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Greenwashing: The Guidelines Set to Tighten Requirements

Updated: Jan 17, 2023

The UK government is trying to combat greenwashing by requiring certain sustainability disclosures, reports Emily Davies.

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The environment is at the top of many people’s priorities right now, especially after COP26. But it can be challenging to separate the eco-friendly products and companies from those that are merely pretending to be. This is called greenwashing – the act of misleading customers about the sustainability of a brand or product. The government has now released guidelines to help combat greenwashing in the UK.


Chancellor of the Exchequer Rishi Sunak has published a roadmap setting out new Sustainability Disclosure Requirements (SDRs) for businesses, meaning they have to disclose their environmental impact.


Both businesses and buyers will now have a more developed understanding of whether they are spending in a way that aligns with the UK’s goals of reaching net-zero carbon emissions. These new requirements, which aim to create a greener financial system in the UK, will apply to pension schemes, investment products, and asset managers and owners.  


“We want sustainability to be a key component of investment decisions and our plans will arm investors with the right information to make more environmentally-led decisions.” - Rishi Sunak


Greenwashing


The Corporate Finance Institute defines greenwashing as when “a firm spends time and money advertising and marketing that their goods/services are environmentally friendly”, even when they are not.


With environmental considerations growing in consumer preferences, companies that aren’t ‘green’ are losing business. The cheap and easy solution is for them to use buzzwords like ‘eco-friendly’ and ‘natural’ with no evidence or criteria, thereby tricking buyers into supporting them. On top of manipulating consumers, doing this is an easy PR gambit that boosts brand image with little effort. Being ‘eco-friendly’ is more attractive than not caring.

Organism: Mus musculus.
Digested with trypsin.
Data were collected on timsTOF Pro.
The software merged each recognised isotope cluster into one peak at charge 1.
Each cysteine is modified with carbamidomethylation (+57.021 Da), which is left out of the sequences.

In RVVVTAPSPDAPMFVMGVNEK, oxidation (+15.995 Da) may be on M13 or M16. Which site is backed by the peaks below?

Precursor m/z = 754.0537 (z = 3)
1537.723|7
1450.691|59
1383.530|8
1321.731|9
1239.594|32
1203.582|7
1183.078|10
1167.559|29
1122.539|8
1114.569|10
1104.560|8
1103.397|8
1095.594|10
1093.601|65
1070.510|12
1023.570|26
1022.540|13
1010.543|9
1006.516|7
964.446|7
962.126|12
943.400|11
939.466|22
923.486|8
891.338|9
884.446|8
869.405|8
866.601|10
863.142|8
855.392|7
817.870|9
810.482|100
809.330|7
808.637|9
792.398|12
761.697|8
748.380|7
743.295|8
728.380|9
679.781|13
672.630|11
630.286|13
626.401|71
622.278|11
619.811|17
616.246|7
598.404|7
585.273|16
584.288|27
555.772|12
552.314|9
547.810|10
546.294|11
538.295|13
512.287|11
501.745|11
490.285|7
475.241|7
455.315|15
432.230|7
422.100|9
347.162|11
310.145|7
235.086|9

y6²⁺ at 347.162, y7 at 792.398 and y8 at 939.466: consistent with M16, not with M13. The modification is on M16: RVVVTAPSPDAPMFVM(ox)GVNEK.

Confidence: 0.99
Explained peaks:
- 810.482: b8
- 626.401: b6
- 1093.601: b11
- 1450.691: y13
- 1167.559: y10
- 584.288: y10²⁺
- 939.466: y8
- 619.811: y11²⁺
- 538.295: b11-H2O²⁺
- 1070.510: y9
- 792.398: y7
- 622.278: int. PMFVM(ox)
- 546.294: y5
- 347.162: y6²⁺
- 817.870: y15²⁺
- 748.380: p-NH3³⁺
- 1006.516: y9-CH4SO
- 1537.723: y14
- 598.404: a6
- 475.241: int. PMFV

According to the government, 70% of people in the UK want their money to help the planet, not harm it. However, there is a problem wherein there is a lack of environment-related terms for use in describing products, let alone legal definitions, making greenwashing easy for companies.


The new SDRs will make sure investors have all the information they need to ensure products are actually green, not just appearing to be. Every investment product will have to set out the planetary impact of what it finances, and clearly give evidence for any claims of “green credentials” it makes. 


The guidelines will also highlight expectations for transition plans to be published by some firms to show how they align with the UK net-zero goals.



Why Now?


In 2019, the UK enshrined the net-zero emission ambition into law, and in 2021, announced a plan to cut emissions by 78% by 2035 (compared with 1990 levels). This month, Boris Johnson hosted COP26 in Glasgow. While he has been heavily criticised for his handling of the conference, with activist Greta Thunberg calling it just more “blah, blah, blah”, the UK does seem to be making some progress in transitioning to a greener economy.


Hopefully, these new government guidelines will help consumers and investors spot greenwashing, resulting in more money going towards companies and products with genuinely green priorities, instead of cheap, green-washed marketing.


 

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